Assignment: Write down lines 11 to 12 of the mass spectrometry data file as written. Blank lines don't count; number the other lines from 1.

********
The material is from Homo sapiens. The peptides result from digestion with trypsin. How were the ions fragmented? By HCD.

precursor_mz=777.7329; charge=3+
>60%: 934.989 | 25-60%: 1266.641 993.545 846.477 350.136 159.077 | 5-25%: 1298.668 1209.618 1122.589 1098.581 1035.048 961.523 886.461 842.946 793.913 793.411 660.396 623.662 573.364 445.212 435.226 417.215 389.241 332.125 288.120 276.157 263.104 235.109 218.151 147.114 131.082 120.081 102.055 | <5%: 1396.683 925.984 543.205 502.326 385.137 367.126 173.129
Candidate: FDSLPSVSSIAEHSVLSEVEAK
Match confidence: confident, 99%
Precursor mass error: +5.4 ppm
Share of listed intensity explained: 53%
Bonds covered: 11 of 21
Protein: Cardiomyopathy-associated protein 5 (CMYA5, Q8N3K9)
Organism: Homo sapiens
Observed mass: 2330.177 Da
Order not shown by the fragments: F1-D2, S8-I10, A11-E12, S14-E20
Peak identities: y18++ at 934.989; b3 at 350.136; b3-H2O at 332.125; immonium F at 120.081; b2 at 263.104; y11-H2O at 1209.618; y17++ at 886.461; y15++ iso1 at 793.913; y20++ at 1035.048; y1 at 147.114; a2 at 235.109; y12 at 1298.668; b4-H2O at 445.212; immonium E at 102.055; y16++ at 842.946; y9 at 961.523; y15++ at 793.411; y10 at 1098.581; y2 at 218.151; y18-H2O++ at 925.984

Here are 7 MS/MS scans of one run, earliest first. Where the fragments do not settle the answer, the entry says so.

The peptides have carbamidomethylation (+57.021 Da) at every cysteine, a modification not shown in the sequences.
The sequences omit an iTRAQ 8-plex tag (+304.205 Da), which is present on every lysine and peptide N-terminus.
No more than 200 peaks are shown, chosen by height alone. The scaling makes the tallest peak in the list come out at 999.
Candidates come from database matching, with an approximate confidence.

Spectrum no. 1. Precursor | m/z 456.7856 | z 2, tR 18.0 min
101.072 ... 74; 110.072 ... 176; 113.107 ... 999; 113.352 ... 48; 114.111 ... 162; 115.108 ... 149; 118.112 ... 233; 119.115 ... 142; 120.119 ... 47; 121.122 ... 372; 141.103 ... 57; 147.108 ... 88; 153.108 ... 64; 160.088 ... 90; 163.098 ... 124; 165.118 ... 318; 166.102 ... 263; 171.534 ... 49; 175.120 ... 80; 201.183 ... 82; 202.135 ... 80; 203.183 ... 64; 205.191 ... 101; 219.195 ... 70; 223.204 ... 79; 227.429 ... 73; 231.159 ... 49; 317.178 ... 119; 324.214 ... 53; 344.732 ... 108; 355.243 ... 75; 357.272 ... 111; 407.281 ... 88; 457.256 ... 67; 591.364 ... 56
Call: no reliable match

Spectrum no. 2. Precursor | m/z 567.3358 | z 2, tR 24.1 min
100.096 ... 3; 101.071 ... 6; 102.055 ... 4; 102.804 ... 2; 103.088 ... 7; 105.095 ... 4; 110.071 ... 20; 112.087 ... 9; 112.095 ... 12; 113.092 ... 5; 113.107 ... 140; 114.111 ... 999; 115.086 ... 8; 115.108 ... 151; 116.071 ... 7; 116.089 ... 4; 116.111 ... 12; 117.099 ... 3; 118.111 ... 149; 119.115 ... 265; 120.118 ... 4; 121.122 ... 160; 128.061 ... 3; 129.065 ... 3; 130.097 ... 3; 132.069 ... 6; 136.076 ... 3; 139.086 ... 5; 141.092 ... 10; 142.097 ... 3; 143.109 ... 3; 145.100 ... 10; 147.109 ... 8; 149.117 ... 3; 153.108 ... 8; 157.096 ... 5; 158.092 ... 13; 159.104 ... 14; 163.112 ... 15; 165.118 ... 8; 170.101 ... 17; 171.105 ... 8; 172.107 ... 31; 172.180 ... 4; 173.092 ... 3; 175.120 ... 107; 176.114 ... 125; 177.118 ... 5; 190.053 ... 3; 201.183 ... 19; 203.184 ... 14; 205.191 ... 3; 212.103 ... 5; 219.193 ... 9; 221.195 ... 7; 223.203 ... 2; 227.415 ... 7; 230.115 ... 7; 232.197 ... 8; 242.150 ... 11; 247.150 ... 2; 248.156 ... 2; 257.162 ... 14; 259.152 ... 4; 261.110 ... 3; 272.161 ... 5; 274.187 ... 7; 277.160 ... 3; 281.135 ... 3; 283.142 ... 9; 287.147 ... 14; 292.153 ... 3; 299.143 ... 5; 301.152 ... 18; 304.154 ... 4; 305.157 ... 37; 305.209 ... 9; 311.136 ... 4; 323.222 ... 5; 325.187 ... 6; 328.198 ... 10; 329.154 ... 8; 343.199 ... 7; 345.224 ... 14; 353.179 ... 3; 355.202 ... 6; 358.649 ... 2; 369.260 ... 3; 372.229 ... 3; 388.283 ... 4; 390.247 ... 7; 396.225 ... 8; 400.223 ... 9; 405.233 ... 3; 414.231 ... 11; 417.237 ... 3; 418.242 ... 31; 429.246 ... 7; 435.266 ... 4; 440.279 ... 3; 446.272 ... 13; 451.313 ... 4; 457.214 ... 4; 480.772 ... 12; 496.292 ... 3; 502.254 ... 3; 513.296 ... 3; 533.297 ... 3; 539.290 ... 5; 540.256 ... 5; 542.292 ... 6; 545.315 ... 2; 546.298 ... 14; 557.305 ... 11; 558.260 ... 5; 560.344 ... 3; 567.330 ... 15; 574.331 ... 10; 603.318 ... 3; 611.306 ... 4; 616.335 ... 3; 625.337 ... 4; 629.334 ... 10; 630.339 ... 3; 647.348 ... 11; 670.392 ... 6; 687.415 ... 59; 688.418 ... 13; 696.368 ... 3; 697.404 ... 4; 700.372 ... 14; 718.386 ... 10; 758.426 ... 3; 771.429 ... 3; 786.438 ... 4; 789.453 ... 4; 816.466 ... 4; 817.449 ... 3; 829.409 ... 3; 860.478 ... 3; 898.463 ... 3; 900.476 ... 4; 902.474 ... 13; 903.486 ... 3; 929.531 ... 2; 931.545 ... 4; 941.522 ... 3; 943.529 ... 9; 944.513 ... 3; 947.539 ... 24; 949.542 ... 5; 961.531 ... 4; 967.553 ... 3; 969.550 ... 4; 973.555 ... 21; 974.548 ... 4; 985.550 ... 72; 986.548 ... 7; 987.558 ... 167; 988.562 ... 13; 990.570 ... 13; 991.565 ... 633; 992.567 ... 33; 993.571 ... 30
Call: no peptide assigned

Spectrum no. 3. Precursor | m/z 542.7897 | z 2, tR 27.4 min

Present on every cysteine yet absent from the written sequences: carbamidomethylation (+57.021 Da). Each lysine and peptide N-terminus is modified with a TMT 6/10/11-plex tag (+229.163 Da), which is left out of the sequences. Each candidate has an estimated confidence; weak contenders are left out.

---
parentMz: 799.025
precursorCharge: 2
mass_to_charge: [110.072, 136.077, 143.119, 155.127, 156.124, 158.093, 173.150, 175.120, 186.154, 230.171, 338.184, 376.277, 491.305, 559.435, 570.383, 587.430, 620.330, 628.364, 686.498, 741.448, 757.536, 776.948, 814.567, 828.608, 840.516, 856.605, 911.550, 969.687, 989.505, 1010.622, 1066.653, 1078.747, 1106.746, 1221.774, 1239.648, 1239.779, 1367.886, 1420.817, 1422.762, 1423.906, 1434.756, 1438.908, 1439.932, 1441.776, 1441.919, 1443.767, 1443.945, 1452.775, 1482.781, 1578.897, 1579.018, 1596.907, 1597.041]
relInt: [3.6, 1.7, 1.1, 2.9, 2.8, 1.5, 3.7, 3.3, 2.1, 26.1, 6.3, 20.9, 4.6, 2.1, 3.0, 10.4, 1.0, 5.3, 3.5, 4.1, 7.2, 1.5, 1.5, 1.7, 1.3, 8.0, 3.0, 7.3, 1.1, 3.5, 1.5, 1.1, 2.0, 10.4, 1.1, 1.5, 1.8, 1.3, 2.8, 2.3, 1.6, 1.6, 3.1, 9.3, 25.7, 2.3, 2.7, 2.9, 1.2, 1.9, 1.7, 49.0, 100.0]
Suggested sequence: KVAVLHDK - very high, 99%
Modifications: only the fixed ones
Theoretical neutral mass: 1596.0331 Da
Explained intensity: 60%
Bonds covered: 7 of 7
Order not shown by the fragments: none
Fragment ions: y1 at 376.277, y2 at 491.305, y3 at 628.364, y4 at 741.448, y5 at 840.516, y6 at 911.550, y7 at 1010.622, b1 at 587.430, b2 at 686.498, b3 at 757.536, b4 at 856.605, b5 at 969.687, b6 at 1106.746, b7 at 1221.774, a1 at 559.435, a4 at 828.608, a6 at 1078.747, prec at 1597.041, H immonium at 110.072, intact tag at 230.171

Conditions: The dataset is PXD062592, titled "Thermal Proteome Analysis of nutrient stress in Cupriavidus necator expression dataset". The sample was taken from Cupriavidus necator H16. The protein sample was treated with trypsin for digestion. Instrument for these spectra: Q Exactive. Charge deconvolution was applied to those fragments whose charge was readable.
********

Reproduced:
Observed mass: 2330.177 Da
Order not shown by the fragments: F1-D2, S8-I10, A11-E12, S14-E20